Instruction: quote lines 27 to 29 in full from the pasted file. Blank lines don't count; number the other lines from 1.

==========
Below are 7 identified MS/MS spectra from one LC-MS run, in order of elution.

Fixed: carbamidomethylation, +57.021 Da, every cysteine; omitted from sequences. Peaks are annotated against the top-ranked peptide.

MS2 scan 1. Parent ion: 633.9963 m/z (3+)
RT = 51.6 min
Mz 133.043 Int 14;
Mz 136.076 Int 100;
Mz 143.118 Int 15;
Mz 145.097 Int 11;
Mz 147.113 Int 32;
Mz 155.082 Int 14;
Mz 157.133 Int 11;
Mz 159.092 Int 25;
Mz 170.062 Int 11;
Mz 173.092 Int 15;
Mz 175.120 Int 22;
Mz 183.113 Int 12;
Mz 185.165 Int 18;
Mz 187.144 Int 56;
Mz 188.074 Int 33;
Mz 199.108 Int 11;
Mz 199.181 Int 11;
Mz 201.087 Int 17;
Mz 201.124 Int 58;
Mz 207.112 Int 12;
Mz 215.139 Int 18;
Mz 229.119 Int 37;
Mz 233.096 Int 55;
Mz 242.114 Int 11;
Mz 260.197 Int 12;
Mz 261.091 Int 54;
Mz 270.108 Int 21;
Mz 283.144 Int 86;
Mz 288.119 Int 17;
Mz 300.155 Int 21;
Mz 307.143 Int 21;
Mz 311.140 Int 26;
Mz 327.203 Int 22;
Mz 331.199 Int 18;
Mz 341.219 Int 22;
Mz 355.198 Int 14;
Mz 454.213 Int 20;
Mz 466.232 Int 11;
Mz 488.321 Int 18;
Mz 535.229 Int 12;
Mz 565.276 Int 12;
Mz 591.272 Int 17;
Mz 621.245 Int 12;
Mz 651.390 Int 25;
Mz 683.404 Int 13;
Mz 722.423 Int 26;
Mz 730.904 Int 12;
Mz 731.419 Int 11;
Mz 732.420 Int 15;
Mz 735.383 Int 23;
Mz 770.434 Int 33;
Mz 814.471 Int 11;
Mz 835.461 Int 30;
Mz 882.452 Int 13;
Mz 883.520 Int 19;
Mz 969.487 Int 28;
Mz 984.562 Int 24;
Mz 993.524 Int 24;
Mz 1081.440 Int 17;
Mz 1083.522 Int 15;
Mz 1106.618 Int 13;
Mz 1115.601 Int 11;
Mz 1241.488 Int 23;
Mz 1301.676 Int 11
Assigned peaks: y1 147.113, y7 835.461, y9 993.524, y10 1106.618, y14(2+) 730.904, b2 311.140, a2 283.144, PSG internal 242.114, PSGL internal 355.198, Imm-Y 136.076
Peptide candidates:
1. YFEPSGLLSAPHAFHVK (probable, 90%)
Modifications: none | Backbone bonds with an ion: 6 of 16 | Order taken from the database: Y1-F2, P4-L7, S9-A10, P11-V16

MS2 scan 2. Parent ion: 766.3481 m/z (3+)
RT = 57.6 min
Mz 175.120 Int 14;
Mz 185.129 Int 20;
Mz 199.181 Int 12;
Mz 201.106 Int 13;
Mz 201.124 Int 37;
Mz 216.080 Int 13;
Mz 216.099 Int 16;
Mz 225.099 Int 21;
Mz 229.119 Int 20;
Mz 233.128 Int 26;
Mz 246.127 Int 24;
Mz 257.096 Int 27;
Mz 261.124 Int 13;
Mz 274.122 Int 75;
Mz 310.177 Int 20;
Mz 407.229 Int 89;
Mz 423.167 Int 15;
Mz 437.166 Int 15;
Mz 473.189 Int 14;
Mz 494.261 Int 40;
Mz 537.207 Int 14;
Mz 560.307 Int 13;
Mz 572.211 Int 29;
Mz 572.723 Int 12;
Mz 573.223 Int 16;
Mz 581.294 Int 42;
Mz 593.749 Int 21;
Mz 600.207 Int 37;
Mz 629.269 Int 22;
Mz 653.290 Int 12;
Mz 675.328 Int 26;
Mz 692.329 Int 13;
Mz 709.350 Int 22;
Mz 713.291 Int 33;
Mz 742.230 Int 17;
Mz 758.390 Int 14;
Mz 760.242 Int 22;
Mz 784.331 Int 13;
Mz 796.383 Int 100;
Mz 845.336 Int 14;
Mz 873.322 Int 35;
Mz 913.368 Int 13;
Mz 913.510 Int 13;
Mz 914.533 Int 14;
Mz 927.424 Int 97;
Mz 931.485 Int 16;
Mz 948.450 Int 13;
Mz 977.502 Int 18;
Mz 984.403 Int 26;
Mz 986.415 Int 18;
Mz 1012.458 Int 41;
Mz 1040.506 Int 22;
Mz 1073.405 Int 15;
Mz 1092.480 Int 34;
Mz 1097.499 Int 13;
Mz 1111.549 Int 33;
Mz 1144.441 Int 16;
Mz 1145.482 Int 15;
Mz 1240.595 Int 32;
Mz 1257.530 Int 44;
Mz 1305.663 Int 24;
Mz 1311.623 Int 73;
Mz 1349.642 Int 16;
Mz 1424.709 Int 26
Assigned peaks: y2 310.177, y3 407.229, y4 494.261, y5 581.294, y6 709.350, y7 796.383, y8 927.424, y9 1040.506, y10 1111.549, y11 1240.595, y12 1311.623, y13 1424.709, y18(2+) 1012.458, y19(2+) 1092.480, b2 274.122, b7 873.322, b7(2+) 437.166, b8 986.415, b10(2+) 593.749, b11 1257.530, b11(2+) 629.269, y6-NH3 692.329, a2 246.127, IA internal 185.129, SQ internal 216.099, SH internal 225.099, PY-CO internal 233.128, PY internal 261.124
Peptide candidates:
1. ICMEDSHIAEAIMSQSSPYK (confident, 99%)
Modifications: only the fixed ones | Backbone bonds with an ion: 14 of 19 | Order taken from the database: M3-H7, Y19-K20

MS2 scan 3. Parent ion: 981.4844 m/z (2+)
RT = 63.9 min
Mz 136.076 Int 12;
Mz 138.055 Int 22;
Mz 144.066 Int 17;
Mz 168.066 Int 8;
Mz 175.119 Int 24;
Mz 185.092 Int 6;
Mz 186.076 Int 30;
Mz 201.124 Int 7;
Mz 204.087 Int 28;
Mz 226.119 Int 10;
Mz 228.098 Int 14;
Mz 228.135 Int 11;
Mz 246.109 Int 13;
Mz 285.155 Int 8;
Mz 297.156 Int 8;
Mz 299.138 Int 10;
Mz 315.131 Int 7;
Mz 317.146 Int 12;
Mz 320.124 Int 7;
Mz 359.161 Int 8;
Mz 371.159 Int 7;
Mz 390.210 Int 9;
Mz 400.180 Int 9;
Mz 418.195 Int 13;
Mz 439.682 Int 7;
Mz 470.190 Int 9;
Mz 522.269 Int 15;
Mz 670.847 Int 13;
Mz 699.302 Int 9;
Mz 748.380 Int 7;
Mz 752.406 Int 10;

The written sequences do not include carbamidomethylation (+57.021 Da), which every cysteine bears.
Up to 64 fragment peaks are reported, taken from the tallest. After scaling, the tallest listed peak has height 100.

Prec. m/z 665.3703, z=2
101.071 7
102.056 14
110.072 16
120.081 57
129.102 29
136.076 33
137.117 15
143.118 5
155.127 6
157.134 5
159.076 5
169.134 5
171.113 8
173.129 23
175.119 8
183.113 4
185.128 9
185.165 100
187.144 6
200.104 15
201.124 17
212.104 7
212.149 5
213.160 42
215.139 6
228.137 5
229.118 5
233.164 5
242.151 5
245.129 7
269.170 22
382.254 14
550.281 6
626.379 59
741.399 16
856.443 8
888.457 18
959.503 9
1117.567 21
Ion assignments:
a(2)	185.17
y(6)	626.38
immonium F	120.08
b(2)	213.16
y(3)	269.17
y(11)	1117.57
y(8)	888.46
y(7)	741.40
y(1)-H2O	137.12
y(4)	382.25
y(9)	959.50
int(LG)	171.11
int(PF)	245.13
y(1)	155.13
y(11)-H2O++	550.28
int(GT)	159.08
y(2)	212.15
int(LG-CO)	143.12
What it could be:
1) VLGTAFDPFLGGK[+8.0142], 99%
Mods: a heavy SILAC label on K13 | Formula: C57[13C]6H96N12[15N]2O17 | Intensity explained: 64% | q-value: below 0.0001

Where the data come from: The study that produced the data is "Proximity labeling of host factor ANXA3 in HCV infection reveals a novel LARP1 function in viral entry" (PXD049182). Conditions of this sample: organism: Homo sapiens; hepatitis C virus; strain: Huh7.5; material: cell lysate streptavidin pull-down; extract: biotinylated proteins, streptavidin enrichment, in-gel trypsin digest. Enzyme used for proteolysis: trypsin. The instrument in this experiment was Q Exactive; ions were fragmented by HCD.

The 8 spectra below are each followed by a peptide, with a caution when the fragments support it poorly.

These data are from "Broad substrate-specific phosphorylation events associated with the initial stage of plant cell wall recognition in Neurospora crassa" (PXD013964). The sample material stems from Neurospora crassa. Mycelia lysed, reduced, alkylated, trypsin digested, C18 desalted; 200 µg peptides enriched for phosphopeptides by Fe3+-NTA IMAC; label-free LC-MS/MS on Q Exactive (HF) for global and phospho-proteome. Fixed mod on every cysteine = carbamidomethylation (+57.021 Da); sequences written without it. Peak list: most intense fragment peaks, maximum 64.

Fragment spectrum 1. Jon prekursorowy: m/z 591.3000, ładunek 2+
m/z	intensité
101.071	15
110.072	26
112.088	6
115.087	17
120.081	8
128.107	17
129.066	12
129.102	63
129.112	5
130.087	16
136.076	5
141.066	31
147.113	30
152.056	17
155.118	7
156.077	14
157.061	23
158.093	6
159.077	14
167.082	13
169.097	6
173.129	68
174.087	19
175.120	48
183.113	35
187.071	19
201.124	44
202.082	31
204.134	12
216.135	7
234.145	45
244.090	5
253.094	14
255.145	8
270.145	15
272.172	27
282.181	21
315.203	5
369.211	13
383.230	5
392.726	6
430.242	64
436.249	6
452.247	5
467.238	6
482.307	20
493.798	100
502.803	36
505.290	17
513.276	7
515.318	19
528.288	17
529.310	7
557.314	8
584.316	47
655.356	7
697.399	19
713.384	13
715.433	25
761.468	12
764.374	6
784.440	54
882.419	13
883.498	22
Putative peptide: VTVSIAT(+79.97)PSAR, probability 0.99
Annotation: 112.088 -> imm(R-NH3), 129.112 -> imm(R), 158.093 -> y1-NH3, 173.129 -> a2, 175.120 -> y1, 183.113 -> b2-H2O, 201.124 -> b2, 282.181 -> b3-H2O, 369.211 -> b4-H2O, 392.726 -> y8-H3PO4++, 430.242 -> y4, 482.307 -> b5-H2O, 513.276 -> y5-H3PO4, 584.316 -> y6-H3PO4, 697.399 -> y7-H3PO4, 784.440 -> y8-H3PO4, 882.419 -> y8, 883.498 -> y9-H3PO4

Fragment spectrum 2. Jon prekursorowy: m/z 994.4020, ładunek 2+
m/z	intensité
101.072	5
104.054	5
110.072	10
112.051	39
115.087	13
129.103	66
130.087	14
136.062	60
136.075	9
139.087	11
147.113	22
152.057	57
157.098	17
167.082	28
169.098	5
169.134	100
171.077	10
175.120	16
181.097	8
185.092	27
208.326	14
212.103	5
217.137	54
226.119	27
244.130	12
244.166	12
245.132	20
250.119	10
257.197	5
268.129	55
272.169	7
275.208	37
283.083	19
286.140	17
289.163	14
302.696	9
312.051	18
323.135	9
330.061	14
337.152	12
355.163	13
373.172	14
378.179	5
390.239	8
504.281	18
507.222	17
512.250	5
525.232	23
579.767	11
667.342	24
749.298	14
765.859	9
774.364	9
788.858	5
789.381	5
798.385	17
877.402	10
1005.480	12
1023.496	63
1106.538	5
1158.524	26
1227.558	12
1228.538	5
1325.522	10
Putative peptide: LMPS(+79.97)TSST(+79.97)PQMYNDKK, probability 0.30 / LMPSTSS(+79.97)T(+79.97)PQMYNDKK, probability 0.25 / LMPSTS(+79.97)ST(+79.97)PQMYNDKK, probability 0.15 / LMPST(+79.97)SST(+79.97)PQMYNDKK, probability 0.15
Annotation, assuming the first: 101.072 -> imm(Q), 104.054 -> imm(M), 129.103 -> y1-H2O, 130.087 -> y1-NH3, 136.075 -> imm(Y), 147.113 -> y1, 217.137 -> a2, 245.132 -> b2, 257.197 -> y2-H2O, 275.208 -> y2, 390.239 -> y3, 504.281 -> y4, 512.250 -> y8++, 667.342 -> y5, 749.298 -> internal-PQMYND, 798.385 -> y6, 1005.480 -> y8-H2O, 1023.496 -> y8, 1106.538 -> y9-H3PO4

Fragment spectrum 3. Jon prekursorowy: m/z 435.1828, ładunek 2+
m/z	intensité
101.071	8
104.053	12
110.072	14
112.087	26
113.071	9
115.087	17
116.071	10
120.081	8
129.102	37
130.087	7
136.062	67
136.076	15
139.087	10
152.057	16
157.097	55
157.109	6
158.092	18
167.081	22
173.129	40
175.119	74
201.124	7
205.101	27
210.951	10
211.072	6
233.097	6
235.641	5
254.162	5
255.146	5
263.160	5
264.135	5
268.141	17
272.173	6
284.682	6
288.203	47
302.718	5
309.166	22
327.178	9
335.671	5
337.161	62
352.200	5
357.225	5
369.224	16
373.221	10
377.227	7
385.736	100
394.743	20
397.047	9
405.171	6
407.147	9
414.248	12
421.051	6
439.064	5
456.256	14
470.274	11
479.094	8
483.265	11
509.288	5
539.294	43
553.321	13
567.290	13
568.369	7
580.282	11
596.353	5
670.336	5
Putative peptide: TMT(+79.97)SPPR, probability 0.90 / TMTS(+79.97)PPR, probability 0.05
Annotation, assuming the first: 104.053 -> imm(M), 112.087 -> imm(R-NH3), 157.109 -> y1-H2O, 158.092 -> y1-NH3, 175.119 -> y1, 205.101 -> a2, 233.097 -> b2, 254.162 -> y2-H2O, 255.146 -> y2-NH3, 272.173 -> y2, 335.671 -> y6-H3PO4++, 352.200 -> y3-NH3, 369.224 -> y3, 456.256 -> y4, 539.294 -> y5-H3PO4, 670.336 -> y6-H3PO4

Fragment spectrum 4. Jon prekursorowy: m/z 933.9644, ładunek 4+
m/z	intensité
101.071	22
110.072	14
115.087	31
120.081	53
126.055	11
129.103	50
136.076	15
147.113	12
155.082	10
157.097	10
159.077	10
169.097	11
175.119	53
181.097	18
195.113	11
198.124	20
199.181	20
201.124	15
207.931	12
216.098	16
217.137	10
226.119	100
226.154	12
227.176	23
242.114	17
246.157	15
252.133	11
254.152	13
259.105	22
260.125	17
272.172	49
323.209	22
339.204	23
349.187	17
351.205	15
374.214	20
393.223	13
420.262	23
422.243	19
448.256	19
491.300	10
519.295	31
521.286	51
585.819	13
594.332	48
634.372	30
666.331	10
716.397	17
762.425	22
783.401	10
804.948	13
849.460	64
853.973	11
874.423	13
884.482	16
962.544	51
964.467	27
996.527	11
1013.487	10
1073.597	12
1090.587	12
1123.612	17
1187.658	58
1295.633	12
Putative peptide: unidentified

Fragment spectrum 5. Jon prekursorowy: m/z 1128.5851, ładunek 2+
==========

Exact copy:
Mz 233.096 Int 55;
Mz 242.114 Int 11;
Mz 260.197 Int 12;